Tim Cook has warned that internet users' personal data is being "weaponized" by internet giants. His solution is a US data protection law that imitates many of the EU's stringent rules.
Apple Chief Executive Tim Cook on Wednesday called on the United States to follow the European Union's example by passing a federal data protection law akin to the bloc's General Data Protection Regulation (GDPR).
"We should celebrate the transformative work of the European institutions," Cook told a conference on data protection in Brussels. "It is time for the rest of the world, including my home country, to follow your lead," he said.
Weaponization of personal data
The GDPR entered into force in May. It introduced stringent rules on how businesses around the world collect and use the personal data of people located within the European Union. Companies that break the law risk harsh financial penalties.
Cook voiced support for a similar US law to tackle the internet giants' "surveillance" of internet users via the control of massive amounts of personal data. That information, he said, was "being weaponized" against internet users with "military efficiency."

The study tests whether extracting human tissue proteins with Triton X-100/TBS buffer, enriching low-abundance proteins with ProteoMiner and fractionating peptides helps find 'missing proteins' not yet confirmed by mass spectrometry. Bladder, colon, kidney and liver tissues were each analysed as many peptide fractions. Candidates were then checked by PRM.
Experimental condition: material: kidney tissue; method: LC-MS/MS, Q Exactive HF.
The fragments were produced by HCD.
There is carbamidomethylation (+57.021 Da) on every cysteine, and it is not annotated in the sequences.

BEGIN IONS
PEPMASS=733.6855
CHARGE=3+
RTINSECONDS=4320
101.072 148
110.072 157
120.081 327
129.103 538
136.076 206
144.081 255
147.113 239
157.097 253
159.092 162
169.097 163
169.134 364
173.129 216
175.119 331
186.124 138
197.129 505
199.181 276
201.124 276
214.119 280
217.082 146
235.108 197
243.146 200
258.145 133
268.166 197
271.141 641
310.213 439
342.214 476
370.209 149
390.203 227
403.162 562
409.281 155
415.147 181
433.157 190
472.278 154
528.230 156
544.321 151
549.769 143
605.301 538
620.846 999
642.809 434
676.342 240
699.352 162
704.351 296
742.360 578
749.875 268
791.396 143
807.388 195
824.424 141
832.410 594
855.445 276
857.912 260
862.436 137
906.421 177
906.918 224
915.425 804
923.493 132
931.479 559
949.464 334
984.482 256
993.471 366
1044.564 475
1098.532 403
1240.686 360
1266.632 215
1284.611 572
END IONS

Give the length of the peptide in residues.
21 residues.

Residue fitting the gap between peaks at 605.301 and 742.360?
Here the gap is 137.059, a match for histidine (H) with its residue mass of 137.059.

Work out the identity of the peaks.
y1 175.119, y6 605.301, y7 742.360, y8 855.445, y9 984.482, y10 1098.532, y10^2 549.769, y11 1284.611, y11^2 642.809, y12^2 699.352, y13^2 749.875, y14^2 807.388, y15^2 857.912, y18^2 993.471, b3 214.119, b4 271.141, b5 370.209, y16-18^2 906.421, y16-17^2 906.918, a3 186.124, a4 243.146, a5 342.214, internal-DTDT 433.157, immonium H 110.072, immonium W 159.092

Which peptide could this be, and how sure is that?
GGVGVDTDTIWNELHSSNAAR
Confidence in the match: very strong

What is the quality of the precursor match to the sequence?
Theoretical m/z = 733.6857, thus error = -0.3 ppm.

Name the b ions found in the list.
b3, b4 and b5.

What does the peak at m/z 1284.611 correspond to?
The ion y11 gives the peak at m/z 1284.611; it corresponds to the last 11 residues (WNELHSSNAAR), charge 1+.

"These stockpiles of personal data serve only to enrich the companies that collect them," he said.
Hitting rivals where it hurts
Apple, unlike rivals Google and Facebook, focuses primarily on selling mobile phones and computers rather than personal data.
Facebook Chief Executive Mark Zuckerberg and Google head Sundar Pichai sent televised remarks to the conference. Zuckerberg admitted that his company had "a lot more to do" to improve data protection following several data breaches in the previous year.
Cook said a US data protection law should restrict and in some cases ban companies' ability to collect certain types of personal data. It should also, similar to the GDPR, allow users to know and control the data companies collect.
The EU applauded Cook's comments. "I think that this confirms once more that Europe got it right with the GDPR," Commission spokesman Margaritis Schinas said.
amp/msh (AFP, AP, Reuters)